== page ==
Difference Between a Friend and a Mentor
There are times in your life where you will come across someone who gives you advice, makes you feel better about life, and sets you on the right path. You might wonder if that person is a friend, mentor, or both. Here are some thoughts on why you need to distinguish the difference between a friend and a mentor, and why each type of person is beneficial to your well being.
Mentors Give Advice and Share Wisdom
In a mentoring situation, one person has the advantage in some way, usually with their age and experience level. A mentor has already been through the same situations you are currently dealing with, and they share their wisdom based on the things they have experienced. Mentors help you at work, assist you in life choices, and gently guide you as you pursue your goals.
Friends Have Common Interests
Generally, friendships develop slowly over time because two people share a common interest of some type. Even if their interest is as simple as “trying new restaurants” or “trying to keep busy,” friends develop a bond by spending time together and pursuing activities they both enjoy. Friendships can be with people of different age groups, coworkers, or folks you meet in a group setting (like church or school).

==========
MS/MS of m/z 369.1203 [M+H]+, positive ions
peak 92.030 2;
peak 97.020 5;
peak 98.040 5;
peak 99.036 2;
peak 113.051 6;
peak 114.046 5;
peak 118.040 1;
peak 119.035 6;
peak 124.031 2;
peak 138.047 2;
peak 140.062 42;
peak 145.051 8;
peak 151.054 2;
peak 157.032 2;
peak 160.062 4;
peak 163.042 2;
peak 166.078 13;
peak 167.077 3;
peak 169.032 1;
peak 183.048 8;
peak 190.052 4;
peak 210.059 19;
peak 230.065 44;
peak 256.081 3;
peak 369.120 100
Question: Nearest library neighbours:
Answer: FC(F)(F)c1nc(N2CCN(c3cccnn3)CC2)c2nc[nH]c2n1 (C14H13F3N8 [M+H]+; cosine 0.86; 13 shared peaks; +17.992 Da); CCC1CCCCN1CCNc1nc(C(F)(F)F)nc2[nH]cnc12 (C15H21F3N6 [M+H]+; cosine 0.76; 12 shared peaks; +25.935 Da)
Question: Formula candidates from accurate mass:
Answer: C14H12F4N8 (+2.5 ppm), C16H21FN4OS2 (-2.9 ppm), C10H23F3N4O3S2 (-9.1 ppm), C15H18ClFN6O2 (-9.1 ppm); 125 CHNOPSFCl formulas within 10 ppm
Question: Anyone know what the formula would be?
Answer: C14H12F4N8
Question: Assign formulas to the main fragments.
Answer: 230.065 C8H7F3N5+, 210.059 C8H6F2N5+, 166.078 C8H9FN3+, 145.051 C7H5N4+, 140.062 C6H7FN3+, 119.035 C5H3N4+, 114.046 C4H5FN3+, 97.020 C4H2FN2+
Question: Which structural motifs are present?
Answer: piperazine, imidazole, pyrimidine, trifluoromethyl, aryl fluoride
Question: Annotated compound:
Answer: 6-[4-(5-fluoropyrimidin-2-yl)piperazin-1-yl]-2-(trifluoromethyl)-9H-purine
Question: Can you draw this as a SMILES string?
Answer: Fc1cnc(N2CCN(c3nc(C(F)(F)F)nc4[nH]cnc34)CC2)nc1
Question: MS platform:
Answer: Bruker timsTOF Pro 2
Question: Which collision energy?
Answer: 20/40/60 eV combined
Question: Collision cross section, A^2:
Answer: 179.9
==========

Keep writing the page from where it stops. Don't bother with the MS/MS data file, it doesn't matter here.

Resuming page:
Use Caution When Assuming Your Mentor Is a Friend
You may feel appreciation and even affection for your mentor, but use caution when assuming they are your friend. You may be setting yourself up for unnecessary hurt and disappointment by making a leap about the state of your relationship. To know if your mentor is a friend, ask yourself:
- Do I spend time with this person outside of our mentoring relationship?
- Do I provide wisdom and mentoring as well as receive it?
- Is this someone who would consider me a friend?
- Has my mentor told me that they appreciate my friendship?
If you answered no to one or more of these questions, chances are your mentor doesn’t consider you a friend.
Mentors Can Become Friends
Early on, a mentoring relationship might feel a lot like a friendship. After all, you may spend time together, enjoy the same hobbies or activities, and have a lot in common. But a mentor generally doesn’t become a friend until the two of you are closer to equal footing. You will gain experience, and as you do, your mentor will develop a different kind of appreciation for you that will center on the person you currently are rather than the one you are still trying to be. When that happens, a friendship may develop.